The Oathbreaker’s Shadow is not the first novel I’ve written.
It’s the third. Two other books are buried deep within my computer files, never to see the light of day. But when I occasionally dig them up out of the archives, those books – and especially those characters – fill me with such a warm sense of nostalgia (as long as I ignore the terrible writing!). I still love them, even if they will never be read by anyone ever again!
The first book felt like a major accomplishment for me. I was 15, in high school, and in need of some kind of creative release. I lost myself in two things during those years: writing and the strange world of the internet. But writing came first. That first book topped out at 35,000 words. Yes, hardly novel length (just about novella length) but it had a strong start, a pacy middle and an absolutely godawful ending. But it had an ending, which was big for a girl who started many things and hardly saw any of those ideas through. The book was a time-travelling tale of two modern-day teenagers who, separately, end up in Tudor England (one as a wealthy young lady at court, the other as a poor urchin boy running around the streets of London). There was a love story (featuring the popular YA trope ‘insta-love’ – don’t judge, I was 15!), and a dancing scene which pretty much replicated on paper the dance from Baz Luhrmann’s Romeo and Juliet.
Unfortunately, by the time it got to the end, I couldn’t figure out how to get them back into modern times in an exciting way, so they were transported to a strange interdimensional-portal-type-place where they met their real parents (my two MCs were estranged brother and sister, of course!) who were professional time travellers… it got weird, let’s put it that way!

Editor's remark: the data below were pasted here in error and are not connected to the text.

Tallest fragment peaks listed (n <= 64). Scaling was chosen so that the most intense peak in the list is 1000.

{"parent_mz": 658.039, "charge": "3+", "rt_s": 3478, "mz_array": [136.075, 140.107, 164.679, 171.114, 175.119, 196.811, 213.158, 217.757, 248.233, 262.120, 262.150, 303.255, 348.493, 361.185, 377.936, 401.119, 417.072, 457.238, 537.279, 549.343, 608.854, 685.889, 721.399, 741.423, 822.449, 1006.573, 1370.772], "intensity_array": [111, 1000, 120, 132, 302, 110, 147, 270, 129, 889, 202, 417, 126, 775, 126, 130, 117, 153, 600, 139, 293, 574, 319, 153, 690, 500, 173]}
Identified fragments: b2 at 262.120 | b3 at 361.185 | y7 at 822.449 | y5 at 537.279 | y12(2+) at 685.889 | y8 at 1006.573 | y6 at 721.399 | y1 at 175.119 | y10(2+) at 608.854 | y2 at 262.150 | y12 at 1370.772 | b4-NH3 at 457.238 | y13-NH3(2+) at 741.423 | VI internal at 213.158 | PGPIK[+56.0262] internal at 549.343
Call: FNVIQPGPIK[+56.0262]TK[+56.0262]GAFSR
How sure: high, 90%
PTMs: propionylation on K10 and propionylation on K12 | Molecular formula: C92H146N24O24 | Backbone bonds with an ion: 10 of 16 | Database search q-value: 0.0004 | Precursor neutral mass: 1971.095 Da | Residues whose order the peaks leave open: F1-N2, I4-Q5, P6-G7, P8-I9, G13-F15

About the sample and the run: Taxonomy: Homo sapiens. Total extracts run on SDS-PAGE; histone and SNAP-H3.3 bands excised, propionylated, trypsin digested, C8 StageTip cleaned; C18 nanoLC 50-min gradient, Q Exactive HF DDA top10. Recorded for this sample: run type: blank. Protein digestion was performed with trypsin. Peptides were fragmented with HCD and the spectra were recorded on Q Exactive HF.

But those two characters – whose names were Tagwen and Sterlyn (I trawled the baby name websites) – were my two first loves. Their dreams were my dreams, their stories were my stories. And those characters have featured in every story I’ve written since. Up until my first major rewrite of The Oathbreaker’s Shadow, my main character was called Sterlyn — until I realized that a name with very English origins probably wasn’t the best for a Mongolian/Asian-based world! But calling him ‘Sterlyn’ in the initial draft gave me this strange sense of familiarity and safety — I had written a whole book with him before, and I could do so again. It felt a bit like stepping into comfortable shoes — although the rest of the world I was exploring was new and different and challenging, I knew I could get through it because I had a main character I knew inside and out, backwards and forwards. I just had to find the right story — the right frame — to put him in, and I knew it would turn out all right.
Anyone else sometimes return to those ‘shelved’ books? And if so, is it with trepidation or nostalgia or a bit of both?